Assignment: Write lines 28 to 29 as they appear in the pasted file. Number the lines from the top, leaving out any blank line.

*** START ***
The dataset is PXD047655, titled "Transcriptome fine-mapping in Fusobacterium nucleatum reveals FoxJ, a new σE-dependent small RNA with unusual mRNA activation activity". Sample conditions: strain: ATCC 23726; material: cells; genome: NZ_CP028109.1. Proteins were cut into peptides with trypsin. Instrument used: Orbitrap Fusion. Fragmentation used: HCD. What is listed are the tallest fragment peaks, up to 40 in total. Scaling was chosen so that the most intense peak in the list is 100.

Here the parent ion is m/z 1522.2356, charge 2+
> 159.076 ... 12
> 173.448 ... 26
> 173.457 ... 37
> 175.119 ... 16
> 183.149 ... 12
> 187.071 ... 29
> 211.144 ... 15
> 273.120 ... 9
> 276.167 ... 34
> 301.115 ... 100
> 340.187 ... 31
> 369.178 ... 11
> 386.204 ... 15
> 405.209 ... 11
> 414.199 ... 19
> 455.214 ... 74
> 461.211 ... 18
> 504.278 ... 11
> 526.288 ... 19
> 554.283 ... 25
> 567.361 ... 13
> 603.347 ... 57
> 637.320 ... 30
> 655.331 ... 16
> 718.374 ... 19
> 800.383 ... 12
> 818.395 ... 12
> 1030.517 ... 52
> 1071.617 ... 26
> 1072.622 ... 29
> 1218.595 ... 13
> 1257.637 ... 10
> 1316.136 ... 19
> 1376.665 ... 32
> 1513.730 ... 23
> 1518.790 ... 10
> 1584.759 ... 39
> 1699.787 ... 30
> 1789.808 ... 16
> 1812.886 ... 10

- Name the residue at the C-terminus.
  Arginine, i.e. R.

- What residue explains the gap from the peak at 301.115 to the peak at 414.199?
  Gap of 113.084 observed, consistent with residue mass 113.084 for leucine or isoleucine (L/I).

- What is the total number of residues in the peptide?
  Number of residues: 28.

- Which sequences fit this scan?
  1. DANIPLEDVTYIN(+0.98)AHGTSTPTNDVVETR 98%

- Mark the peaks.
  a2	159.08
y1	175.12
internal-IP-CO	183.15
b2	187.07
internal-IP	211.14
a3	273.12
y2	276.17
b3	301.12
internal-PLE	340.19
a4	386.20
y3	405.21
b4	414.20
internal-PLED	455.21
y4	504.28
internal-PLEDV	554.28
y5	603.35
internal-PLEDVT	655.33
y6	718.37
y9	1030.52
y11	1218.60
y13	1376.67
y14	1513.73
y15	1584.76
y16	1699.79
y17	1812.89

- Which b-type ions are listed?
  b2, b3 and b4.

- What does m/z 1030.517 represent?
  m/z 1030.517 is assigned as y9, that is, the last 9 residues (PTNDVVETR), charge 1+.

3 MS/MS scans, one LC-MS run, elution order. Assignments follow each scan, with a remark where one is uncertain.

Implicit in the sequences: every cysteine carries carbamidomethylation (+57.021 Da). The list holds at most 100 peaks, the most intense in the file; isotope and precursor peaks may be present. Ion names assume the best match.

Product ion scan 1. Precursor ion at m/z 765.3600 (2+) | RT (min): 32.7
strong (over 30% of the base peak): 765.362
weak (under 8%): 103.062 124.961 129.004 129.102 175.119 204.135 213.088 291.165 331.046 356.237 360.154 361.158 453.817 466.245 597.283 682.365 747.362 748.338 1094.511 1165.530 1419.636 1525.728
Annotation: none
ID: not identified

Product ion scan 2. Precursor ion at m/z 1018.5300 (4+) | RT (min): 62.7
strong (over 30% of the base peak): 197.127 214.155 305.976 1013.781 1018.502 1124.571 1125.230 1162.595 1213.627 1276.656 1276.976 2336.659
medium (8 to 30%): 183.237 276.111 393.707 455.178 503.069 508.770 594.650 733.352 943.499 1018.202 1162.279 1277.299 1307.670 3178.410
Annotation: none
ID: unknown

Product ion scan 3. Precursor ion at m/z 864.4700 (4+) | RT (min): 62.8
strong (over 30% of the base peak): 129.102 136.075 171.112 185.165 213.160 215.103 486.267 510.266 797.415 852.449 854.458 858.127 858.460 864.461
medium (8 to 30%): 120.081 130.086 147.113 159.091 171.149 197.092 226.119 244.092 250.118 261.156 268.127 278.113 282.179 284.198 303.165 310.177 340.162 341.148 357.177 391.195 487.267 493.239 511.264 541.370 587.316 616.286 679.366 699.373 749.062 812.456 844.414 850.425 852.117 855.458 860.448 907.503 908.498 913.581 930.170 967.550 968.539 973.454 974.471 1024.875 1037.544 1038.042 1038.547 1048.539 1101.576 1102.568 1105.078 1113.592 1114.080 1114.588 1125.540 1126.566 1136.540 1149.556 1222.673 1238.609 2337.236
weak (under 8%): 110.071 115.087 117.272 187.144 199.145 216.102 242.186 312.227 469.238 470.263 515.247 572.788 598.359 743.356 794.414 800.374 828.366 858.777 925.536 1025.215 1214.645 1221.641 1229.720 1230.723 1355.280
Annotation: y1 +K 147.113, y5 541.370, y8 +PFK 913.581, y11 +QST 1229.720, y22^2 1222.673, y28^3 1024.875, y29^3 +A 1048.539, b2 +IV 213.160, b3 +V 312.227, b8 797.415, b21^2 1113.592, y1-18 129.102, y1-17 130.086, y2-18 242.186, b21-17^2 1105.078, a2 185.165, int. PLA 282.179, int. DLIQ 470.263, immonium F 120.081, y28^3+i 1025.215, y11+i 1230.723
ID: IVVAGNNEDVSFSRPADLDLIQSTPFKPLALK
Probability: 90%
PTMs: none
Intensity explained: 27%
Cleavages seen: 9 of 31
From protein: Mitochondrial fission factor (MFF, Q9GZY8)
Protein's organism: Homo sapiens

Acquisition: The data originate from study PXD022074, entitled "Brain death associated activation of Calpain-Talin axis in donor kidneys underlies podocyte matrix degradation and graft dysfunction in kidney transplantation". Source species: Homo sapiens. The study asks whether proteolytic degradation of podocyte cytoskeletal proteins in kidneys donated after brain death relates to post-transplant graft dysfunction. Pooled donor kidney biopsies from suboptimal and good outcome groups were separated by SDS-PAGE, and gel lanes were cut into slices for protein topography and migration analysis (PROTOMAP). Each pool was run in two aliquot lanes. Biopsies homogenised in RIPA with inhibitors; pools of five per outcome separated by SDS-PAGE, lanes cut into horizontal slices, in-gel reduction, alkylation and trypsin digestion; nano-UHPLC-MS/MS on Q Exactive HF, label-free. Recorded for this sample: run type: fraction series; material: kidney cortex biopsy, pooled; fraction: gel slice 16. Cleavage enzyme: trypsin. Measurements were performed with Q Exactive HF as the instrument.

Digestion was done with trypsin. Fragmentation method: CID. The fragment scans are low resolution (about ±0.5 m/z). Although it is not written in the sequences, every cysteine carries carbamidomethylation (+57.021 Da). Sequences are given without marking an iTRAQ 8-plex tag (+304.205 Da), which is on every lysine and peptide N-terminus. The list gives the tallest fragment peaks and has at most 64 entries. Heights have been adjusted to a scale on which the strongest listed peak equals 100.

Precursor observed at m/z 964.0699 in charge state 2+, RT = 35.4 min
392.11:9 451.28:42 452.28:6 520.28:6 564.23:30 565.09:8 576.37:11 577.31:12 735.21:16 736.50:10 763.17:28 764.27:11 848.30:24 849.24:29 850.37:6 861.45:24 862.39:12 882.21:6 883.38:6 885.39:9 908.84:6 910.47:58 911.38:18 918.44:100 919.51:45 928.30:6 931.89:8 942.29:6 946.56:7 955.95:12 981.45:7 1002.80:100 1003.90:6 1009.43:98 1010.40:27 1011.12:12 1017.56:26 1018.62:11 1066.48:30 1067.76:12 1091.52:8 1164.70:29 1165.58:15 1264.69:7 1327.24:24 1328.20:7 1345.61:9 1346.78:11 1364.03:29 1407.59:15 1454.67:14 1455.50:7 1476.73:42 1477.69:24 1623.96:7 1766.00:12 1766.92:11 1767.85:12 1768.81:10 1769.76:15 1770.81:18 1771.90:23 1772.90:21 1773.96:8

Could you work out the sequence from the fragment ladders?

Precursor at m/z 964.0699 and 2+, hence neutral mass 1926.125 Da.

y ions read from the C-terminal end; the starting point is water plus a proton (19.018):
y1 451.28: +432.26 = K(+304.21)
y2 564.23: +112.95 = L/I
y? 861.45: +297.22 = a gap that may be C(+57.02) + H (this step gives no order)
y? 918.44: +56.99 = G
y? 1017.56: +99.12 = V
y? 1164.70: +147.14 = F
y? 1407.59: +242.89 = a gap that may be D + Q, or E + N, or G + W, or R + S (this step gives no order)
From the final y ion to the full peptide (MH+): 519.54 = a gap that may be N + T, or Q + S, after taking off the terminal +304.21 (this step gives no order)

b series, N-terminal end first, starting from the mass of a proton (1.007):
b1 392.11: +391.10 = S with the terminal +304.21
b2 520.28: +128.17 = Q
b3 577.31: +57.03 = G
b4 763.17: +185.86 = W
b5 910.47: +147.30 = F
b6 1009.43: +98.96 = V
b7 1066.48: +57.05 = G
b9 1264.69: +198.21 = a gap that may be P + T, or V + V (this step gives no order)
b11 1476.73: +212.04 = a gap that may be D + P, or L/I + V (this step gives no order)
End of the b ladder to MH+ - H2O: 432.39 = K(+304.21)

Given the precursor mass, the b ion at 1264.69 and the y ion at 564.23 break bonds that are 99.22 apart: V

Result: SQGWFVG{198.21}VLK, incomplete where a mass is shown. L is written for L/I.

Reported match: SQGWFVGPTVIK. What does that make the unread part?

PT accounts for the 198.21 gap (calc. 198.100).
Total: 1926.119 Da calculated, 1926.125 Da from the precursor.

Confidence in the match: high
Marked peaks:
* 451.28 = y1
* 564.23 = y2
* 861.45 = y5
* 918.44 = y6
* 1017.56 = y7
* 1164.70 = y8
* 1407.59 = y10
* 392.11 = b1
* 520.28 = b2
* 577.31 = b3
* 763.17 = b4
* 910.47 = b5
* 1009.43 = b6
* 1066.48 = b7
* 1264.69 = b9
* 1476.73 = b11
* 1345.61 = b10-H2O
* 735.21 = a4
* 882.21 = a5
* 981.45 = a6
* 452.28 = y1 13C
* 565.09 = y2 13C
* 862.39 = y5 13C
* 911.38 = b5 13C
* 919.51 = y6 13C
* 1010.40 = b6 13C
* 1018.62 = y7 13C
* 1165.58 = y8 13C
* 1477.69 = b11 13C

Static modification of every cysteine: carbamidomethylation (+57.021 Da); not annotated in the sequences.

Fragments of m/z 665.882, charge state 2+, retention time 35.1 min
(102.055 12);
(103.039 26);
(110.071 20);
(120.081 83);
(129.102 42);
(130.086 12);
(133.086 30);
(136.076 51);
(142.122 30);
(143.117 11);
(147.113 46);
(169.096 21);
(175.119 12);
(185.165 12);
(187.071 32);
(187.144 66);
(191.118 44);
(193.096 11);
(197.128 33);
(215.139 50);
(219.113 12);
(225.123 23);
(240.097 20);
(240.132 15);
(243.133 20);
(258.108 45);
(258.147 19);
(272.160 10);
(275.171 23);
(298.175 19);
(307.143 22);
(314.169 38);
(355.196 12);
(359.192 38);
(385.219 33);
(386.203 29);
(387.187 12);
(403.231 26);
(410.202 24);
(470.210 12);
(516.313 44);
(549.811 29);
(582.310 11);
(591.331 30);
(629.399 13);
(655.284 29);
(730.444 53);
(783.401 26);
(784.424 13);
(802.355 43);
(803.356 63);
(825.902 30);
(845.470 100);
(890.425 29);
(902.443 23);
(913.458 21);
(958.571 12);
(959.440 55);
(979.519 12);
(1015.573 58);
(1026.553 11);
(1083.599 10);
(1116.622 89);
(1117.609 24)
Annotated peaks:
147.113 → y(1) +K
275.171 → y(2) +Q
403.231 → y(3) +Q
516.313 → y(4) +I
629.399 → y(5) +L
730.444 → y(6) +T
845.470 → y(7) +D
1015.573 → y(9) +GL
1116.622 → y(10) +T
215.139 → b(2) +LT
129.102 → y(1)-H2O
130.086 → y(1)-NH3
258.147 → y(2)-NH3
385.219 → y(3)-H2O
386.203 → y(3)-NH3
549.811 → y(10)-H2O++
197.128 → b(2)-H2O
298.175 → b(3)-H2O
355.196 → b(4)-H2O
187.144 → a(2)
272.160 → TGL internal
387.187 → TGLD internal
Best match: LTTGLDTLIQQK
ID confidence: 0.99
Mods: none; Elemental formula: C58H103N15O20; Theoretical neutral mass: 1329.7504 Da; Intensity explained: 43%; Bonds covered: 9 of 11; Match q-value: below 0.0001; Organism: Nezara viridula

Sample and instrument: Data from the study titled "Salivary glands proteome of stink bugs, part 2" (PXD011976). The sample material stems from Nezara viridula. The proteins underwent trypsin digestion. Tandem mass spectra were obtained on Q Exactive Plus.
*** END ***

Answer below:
> 800.383 ... 12
> 818.395 ... 12